Club: Valencia CF | Opening: 1923 | Capacity: 55,000 seats
History and description
Estadio de Mestalla opened on the 20th of May 1923 with a friendly between Valencia and Levante. It could initially hold 17,000 fans, but was quickly expanded to a capacity of 25,000.
During the Spanish civil war, the stadium served as a concentration camp and junk yard, and as a result got heavily damaged to the point that not much remained of it after the war.
Mestalla got restored after the war, but remained a modest affair until the club embarked on a grand redevelopment program called “Gran Mestalla”, which involved the construction of a new main stand and the expansion of all other stands. Works were finished in 1955 and raised capacity to 45,000 places.
In 1957, part of the new stadium collapsed after the river Tùria flooded the city, but the stadium was soon rebuilt. In 1962, Nottingham Forest was the first foreign team to play at Mestalla.
In 1969, the stadium was renamed after former president Luis Casanova, an honour that overwhelmed him so much that he asked in 1994 to change the name back to Mestalla.
In the 1970s, Valencia considered moving to a new stadium on the edge of the city, but instead decided to redevelop Mestalla, which was made necessary by the upcoming 1982 World Cup. Works included the reconstruction of the bottom tier, which until then still consisted of a brick structure and was replaced by a concrete one.
During the 1982 World Cup, Mestalla hosted all of Spain’s three first round group matches.
The stadium remained more or less the same for the next fifteen years. It underwent its last redevelopment between 1997 and 2001 when both ends and one side got expanded with an extra tier, and new access towers were built in the corners.
Estadio de Mestalla still lacked many modern facilities though, and Valencia soon after announced plans for a new stadium in the north of the city. Construction of the 75,000-seater started in 2007, but works were halted in early 2009 due to a lack of funding and presently do not seem likely to recommence any time soon.
(photos of the present Estadio de Mestalla below)
How to get to Mestalla
Estadio de Mestalla is located just east of Valencia’s historic city centre. The walk from the cathedral or the main railway station (Estación del Norte) takes no more than 30 minutes.
From other parts of the city the stadium can be reached by metro. Metro stop Aragón, on line 5, lies next to the stadium. Line 5 will also bring you to the airport. An alternative is taking metro line 3 to station Facultats, which lies a 5-minute walk north of the stadium.
If arriving by car from the north, the A7 motorway (which connects Valencia with Barcelona) will bring you almost directly to the stadium. Get off the A7 by taking the V-21 into town, and once the motorway turns into a normal avenue all you have to do is drive straight on until you see the stadium on your right.
If arriving from the A3 direction Madrid, take the Avenida del Cid into town. Turn left after the hospital and right at where the old Tùria riverbed begins. Follow the riverbed park for several kilometres until you see the Calatrava bridge. Cross the bridge and you have reached the stadium.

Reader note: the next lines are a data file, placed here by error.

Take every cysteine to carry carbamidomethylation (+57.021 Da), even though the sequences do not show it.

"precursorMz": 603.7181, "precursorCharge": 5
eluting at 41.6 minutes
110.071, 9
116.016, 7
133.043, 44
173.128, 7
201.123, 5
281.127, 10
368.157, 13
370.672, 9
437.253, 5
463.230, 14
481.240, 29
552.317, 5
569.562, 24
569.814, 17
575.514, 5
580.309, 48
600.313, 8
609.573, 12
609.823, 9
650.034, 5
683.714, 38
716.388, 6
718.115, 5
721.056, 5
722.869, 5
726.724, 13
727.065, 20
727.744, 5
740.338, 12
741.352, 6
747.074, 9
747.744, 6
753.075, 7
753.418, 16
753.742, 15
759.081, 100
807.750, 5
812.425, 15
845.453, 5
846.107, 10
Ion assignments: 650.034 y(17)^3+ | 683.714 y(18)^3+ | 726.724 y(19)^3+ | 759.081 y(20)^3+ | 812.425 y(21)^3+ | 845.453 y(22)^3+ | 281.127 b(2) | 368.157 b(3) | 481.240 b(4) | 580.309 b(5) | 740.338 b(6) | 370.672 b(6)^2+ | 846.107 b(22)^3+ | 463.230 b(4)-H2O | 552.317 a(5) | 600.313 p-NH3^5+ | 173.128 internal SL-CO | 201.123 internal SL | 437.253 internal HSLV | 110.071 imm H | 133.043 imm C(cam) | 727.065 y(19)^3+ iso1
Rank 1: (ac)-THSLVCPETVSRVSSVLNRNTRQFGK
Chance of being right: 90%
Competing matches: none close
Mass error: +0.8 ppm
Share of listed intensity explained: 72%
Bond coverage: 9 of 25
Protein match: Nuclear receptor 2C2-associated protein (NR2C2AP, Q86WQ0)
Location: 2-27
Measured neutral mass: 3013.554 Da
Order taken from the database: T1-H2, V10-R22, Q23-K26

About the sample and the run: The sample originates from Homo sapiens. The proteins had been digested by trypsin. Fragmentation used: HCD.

Address: Avenida Suecia s/n, 46010 Valencia
Eat, drink, and sleep near Mestalla
Estadio de Mestalla is located in a dense urban neighbourhood close to Valencia’s city centre. There are plenty of cafés and restaurants in the area of the stadium, while more serious nightlife can be found a small walk away in the historic centre.
There is, for example, a pocket of nightlife around Plaza de Canovas at less than 10 minutes walking from the stadium, but there is much more further on in the historic centre, while there is a club scene around the city’s beaches.
There is a wide variety of hotels in Valencia, and some very good options close to Mestalla. Hospes Palau de la Mar, Hotel Husa Dimar, and SH Valencia Palace are on the edge of the historic centre and less than 10 minutes walking from the stadium. Hotel Renasa, NH Villacarlos, and Hotel Kris Consul del Mar are equally close, somewhat cheaper, but a little further away from the centre.
Click here for all hotels near Estadio de Mestalla. There are many more options in the historic centre at just 5 to 10 minutes more walking. Alternatively, you can choose a hotel closer to the beachfront.
Tickets for Valencia games can be purchased online through the official website, Ticketmaster, or Entradas.com. Tickets can also be bought in person at the Mestalla ticket windows, at the Valencia megastore on the Avinguda del Marqués de Sotelo right off Plaça de l’Ajuntament square in the city centre, or at one of the Fenamix sales points.
Valencia’s attendances are among the highest in the league, but they sell out only a few high-profile matches per season. In these cases you may have to settle for resellers such as viagogo and ticketbis. These websites may also be your only option if Ticketmaster and Entradas.com don’t accept your foreign credit card.
Ticket prices depend on the opponent, but can start as cheap as €10.00 for the upper tiers ranging up to €65.00 for the best seats at the main stand. Most tickets go for between €15.00 and €35.00. Tickets for the Barcelona and Madrid matches will be significantly more expensive.
Mestalla stadium tours
Valencia offer guided stadium tours around Mestalla, that include access to the dressing rooms, players’ tunnel, and press room. The tours last about an hour.
Tours run continuously Mondays to Fridays between 10:30 am and 2:30 pm and 3:30 pm and 5:30 pm, and Sundays between 10:30 am and 1:30 pm. On matchdays tours only run until 5 hours before kick-off and don’t include the dressing rooms.
The tour costs €10.20. Bookings can be made online through a form, by phone +34963 372 626, or at the tour ticket window at Mestalla, but are not required.
Email email@example.com for more information.
Photos of Mestalla
Relevant Internet links